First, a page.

Of the many actors not yet turned directors, polymath Viggo Mortensen always seemed a likely candidate to move behind the camera. He is equally at ease in blockbuster fantasy (the Lord of the Rings trilogy, 2001-03), offbeat indies (Captain Fantastic, 2016) and arthouse (Jauja, 2014), and his multi-faceted, creative curiosity has led him to poetry and photography as well as setting up his own independent publishing house. The same probing spirit perhaps inspired this writer-directorial debut – he also composed the spare, piano-led score – an intimate examination of his own troubled heritage.
Though Mortensen has highlighted the family parallels, Falling isn’t strictly autobiographical. Indeed, one hopes there’s considerable artistic licence taken in portraying toxic, ailing patriarch farmer Willis. An attempt by his long-suffering gay son John (Mortensen) to relocate him to urban California is a blue rag to this Red State bully.
Dad may be bad, but he offers veteran actor Lance Henriksen a rare lead role. So long effective in genre support (notably a serene android in Aliens 1986, and a hillbilly vampire in Near Dark, 1987), Henriksen seizes his moment, evidently relishing Willis’s terrorising diatribes: California is “for cocksuckers and flag-burners”; Picasso was a “Commie greaseball that painted like a retard”. Homosexuals, non-Caucasians and, especially, women get equally ugly appraisals. Yet Henriksen also subtly conveys the pitiful victimhood and fear beneath the bluster, festering long before the dementia that confuses wives, even the living and the dead, took hold.
Willis’s faltering consciousness is Mortensen’s chief conduit for revealing, in flashback, the cyclical, slow poisoning of family relationships. A verbal assault on John today triggers a public humiliation of wife Gwen decades earlier. A present-day rant is interrupted by younger Willis (nicely underplayed by Borg vs. McEnroe actor Sverrir Gudnason) ruthlessly silencing domestic dissent. Bucolic landscape and wildlife close-ups offer moments of respite, though these frequent inserts can seem strangely random, disconnected from any one perspective, even Willis’s. It’s as if the film itself is infected, fragmented, by his senility.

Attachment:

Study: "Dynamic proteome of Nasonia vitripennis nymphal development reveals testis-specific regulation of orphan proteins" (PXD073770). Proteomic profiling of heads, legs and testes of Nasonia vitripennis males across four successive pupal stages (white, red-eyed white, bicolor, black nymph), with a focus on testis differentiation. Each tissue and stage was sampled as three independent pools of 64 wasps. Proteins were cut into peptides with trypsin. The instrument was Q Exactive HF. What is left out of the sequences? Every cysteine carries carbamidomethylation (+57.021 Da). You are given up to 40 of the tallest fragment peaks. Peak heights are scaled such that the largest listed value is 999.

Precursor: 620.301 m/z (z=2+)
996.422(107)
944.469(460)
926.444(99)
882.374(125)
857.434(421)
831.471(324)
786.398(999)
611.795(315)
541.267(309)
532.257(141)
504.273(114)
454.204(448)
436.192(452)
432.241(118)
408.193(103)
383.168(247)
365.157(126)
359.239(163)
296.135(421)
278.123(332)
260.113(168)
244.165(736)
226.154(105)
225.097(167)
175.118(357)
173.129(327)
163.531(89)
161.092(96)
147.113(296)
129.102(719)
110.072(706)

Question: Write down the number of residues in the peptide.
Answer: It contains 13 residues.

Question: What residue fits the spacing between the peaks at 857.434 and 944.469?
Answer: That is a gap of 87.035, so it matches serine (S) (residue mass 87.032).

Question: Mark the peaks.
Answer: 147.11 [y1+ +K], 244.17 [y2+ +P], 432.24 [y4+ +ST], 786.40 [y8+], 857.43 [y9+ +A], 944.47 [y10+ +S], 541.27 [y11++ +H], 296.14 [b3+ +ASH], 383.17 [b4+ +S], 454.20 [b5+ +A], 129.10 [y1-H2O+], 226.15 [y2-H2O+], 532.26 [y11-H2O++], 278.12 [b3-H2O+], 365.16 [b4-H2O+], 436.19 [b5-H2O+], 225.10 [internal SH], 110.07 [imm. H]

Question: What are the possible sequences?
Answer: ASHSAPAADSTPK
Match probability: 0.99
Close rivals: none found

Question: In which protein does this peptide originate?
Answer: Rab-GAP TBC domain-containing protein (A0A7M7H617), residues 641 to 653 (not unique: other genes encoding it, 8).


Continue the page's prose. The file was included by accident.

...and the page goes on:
This free-floating structure might be true to dementia’s gruelling treadmill but it is as exhausting for audiences as for Willis’s family. It also stalls the type of cumulative power harnessed by other masters of cinematic memory mosaics, such as Terence Davies or Terrence Malick.
Still, a potent, climactic confrontation, and enigmatic coda, do allow a brief sense of catharsis. And if a lasting connection often feels as out-of-reach and opaque as Willis himself, Mortensen’s generosity to his characters and actors, including cameos by Laura Linney and director David Cronenberg, and his sincere investment in the film’s emotional excavation are always clear.
Viggo Mortensen on watching widescreen epics in 1960s Buenos Aires
For our My Dream Palaces campaign, Viggo Mortensen fondly recalls childhood trips to luxurious Argentinian cinemas and champions the importance of movie-going through the long winter of the pandemic.
By Viggo Mortensen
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